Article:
The Entrepreneurial Mindset

Industrial engineer turned venture capitalist Sergio Monsalve, has worked for the majority of his career as an entrepreneur and technology startup operator. A native of Mexico—he spoke no English before middle school—he’s served in a wide variety of functions, including founder, product manager, marketer and investor. As a venture capital investor at Norwest, he focuses on creating and growing early stage software and mobile application startups that serve education and “the future of work.” His investments include Udemy, Adaptive Insights and Kahoot!, and he was part of the team responsible for investments in companies like Spotify, Uber, and Casper, among others.

I’ve tried a lot of things

Some things worked. Some things didn’t. Actually, when I look back, that’s what led me to Norwest. Venture capital is investing in companies that—most of them—are not going to make it, and that’s okay. [My career experiences] really led me to galvanize and create something that I call the entrepreneurial mindset.

Entrepreneurial mindset

You should live your life taking adventurous paths, taking risks, doing things that make you uncomfortable. I think this is what has allowed me to fail, succeed, be okay. Obviously, I have a lot of scars, but that’s okay. They heal.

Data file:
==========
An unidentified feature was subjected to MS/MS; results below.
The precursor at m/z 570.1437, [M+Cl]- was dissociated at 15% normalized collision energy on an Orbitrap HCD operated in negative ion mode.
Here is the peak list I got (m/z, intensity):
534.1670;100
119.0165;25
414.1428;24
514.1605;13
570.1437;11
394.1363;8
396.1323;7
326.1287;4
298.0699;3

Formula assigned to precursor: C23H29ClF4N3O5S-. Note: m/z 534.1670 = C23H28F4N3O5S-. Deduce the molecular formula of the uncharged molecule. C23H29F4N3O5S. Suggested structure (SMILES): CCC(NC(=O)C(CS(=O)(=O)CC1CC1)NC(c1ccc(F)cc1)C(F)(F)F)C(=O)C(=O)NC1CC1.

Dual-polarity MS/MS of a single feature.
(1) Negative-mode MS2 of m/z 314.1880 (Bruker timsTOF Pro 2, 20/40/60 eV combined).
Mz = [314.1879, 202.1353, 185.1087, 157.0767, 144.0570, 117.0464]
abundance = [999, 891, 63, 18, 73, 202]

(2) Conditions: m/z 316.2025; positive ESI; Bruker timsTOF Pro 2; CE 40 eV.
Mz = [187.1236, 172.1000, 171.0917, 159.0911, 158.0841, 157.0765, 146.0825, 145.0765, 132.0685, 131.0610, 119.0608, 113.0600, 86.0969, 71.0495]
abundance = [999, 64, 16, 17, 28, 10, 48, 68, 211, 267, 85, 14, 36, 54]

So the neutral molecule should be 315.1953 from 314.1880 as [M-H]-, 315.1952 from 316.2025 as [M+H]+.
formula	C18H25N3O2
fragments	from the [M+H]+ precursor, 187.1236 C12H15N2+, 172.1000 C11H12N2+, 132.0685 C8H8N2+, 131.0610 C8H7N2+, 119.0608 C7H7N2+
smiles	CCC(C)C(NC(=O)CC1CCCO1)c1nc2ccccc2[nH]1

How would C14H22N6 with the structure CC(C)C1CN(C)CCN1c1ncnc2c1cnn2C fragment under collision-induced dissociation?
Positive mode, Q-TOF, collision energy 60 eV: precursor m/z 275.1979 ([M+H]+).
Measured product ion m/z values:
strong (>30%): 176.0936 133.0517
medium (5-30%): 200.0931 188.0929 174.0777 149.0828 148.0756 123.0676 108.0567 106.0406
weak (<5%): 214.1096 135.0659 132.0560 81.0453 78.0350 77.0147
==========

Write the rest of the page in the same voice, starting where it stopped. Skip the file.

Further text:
The Secret Sauce

When I look at an entrepreneurial mindset I think of five criteria:

It’s urgent

We have an amazing revolution coming. It’s already here, but it’s only going to get more accelerated. We have things that you guys coming out of college will benefit from: driverless cars, artificial intelligence, robotics. These are all things that you’ll see in your life that will actually change industries—they’re already changing industries. It will be life-changing for all of us.

Train for the unknown

There’s a massive skills gap, but at the end of the day, there will be a lot of jobs. The future of work means that we’re going to demand two types of skills: hard skills, which is the ability to be technology–aware (the technology natives), and soft skills: curiosity, creativity, collaboration, character and, most important, courage. Courage means risk taking, being okay to fail, being okay to venture outside your comfort zone, getting a little hurt, but, hopefully, not lethally. Just try things.

Comfort zone. Leave it.

Work internationally, work with other people, work in other cultures, other languages. Go back to your high schools and talk about K-12 STEM education, especially to people that are underrepresented.

Anatomy of a successful entrepreneur

What I look for in entrepreneurs is the ability for the founder and the founding team to actually know how to deal with that ditch in the water and how to cross that hurdle. That just goes back to grit, resilience, the ability to sustain and be adaptable to change, adaptable to threats that come your way, which will be inevitable in your career.

Sergio Monsalve – 2018 Annenberg Speaker Series